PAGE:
Shawn Conn will be the first to tell you he’s not a people person. That’s funny, considering people are the reason the local artist continues to tattoo.
A few years ago, Conn’s career as an illustrator took off. He spends most of his time these days designing artwork for the horror publishing industry and working on concept art with screenwriters.
Still, he devotes two to three days each week to tattooing, which has been the one mainstay in a life that’s seen Conn experience just about everything.
He attended college during what he jokingly calls, “The glorious 1980s,” before dropping out and selling everything from cars to advertising. Conn even spent a number of years in the army, working his way up to the rank of sergeant. But tattooing is where he found his niche.
Though he says he considered tattooing a means to an end, Conn quickly made a name for himself, following the guidance and tutelage of local veteran artist including Joel “Doc” Yager and Todd “Bare” Barry.
Just six months into his career as a tattoo artist, Conn received his first magazine feature and won his first award from Tattoo Magazine. Conn has spent the past 20 years receiving recognition for his tattoo work, especially his portraits. However, in 2008 he found his true calling.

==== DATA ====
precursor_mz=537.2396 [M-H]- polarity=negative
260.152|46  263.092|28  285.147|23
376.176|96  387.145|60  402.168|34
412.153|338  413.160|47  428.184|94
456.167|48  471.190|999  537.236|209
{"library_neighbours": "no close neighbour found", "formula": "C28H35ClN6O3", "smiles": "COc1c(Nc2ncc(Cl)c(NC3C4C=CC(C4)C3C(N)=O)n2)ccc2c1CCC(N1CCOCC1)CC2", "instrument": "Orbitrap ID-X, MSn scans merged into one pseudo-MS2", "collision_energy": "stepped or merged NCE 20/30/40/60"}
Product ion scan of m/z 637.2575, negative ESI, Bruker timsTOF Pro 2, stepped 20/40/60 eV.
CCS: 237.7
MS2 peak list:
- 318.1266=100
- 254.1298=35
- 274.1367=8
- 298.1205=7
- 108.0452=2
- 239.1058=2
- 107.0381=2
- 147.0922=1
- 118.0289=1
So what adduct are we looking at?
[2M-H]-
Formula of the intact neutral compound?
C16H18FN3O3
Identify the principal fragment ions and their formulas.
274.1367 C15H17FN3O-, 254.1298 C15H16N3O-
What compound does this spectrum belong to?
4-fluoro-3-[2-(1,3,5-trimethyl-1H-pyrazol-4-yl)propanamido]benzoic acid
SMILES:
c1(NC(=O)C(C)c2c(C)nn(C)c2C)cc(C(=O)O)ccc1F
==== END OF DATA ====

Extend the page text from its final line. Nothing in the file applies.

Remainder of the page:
Thanks to the urging of his wife, Conn entered a t-shirt design contest sponsored by the Web site, DesignByHumans.com. He won for his “Blackbirds Attackin’ in the Dead ‘O Night” design, a shirt that became one of the top selling in the entire t-shirt industry for 2008.
Conn has used his success as motivation to launch a full-blown career as an illustrator, centered on his passion for horror films. It’s gotten to the point where, “There’s stuff I can’t quite mention yet,” says Conn.
“I love being an illustrator,” saysConn. “People are telling me what to do as an illustrator, just like tattooing, but there’s a lot of leeway. When you’re doing a tattoo you’re limited by what the person wants, their skin and body shape. You’re also limited to what you can do with the machine, the needles and the ink.”
Although Conn’s illustration work takes up the bulk of his day, he doesn’t plan on abandoning tattooing any time soon.
“I do enjoy tattooing the people I’ve been tattooing,” he says. “I’m not willing to give that up.”
~ Story by Troy L. Smith, photo by Ashley Coon